Centennial Olympic Park
Maybe it’s because this was an Olympic year and I just introduced my daughter to the joys of binge watching the best gymnasts in the world blow everyone’s minds. Maybe it’s because it was the twenty year anniversary of the night Keri Strug wowed us all with her stellar commitment to herself and her team. Maybe it’s just because I like parks…
My favorite part of Atlanta – the city, not the trip – was Centennial Olympic Park. I had to walk through it every day to get to the Vendor’s Hall for Dragon Con; and I am so glad I did.
Atlanta as a whole had a wild, unkempt feel to me, sporadically blasted with moments of finely controlled beauty. I’d walk from Joseph E. Boone, where the grass I think, had never been cut, to stepping into the symbol of perfection itself: Centennial Olympic Park.
Honestly, I enjoyed the contrast. As an environmentally friendly foraging hippie, I loved that the lawns were more like meadows. I found joy in poking along overgrown sidewalks with the opportunity to inspect local wildflowers. I even found a luna moth one morning, something I had never seen in person before.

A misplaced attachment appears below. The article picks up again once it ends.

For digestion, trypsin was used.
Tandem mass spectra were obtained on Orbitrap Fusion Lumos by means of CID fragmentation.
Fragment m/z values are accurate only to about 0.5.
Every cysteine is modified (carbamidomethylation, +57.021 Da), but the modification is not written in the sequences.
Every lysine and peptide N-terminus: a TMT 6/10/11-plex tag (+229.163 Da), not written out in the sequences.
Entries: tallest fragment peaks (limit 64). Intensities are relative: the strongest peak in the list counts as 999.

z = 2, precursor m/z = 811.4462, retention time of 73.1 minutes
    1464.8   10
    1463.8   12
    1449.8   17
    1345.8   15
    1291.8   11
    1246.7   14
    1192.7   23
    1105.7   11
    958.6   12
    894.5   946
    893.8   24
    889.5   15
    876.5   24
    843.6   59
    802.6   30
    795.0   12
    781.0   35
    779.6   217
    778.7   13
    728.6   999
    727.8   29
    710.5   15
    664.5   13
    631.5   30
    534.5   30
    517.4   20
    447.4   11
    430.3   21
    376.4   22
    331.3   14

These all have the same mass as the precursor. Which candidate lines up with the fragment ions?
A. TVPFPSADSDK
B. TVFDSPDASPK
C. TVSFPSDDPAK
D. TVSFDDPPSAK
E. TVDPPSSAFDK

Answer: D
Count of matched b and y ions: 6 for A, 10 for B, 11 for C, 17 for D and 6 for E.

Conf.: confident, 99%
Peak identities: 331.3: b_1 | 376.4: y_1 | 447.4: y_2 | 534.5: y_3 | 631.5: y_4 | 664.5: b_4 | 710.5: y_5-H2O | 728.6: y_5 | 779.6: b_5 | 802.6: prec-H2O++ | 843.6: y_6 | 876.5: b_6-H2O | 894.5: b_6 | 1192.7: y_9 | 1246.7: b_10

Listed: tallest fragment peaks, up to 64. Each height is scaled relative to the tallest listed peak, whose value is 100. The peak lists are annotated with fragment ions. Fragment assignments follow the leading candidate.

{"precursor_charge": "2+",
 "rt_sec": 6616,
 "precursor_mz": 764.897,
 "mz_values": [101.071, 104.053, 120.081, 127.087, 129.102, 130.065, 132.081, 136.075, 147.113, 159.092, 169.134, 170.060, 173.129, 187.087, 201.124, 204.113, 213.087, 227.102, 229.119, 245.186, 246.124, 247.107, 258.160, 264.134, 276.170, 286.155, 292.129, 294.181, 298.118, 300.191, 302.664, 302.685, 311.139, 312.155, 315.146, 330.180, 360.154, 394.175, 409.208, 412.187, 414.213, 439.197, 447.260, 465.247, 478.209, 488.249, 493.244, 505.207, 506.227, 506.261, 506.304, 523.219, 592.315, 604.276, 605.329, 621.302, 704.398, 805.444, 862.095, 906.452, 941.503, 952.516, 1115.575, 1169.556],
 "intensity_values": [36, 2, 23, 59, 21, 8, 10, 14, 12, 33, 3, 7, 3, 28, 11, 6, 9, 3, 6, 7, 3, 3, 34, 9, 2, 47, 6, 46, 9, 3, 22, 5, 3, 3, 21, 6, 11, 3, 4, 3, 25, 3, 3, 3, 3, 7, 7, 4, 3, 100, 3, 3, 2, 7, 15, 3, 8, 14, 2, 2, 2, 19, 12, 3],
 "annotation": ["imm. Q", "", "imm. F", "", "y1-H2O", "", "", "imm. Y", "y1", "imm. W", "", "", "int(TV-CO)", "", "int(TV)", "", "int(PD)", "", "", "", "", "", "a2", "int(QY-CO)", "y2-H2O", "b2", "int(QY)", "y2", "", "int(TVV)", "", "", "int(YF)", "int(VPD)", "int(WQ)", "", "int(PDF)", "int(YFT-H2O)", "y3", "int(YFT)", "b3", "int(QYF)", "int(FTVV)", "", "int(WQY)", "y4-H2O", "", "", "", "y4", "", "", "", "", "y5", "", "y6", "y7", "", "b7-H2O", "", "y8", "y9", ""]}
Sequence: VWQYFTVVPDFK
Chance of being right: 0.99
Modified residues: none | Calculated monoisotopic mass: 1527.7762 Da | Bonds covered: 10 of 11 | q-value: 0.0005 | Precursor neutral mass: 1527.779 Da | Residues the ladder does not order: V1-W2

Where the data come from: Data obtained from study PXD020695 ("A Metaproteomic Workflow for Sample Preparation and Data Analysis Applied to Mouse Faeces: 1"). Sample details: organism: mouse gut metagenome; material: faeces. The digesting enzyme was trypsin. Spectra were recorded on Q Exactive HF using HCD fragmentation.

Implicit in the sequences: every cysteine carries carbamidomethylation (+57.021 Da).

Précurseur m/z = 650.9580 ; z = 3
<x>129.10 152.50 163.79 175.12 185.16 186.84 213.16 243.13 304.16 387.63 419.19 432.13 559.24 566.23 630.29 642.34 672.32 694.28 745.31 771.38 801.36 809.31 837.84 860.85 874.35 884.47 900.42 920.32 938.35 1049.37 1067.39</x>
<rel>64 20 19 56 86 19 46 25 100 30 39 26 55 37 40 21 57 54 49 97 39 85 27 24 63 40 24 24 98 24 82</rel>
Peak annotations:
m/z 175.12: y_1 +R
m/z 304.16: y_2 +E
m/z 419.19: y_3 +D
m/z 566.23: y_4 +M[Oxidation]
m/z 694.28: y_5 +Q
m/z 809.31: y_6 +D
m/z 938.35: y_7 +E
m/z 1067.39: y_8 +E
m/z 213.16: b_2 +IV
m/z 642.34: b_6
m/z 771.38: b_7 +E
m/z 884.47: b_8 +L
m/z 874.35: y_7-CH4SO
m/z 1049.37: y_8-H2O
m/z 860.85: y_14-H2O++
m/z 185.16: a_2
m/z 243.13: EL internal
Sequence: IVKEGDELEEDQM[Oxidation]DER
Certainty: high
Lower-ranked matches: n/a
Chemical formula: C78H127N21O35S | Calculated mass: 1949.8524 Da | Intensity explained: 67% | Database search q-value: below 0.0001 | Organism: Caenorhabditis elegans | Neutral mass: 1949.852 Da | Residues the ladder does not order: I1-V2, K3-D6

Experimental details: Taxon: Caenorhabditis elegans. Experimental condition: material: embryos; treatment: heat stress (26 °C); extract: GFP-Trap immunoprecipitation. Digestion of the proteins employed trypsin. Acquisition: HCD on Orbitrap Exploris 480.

But as a lover of community parks, I also found myself drawn to the twenty-eight million dollar completed project. City cleaners sweep, scrub, and constantly pick up trash, keeping the park immaculate. The statues seem to gleam, both from their artistic beauty and the city’s over all effort to maintain “curb appeal.” I found myself wondering what was there before 1996 and learned that it was a city block of old industrial buildings, some abandoned. The difference to Atlanta citizens when the park was first erected must have been startling.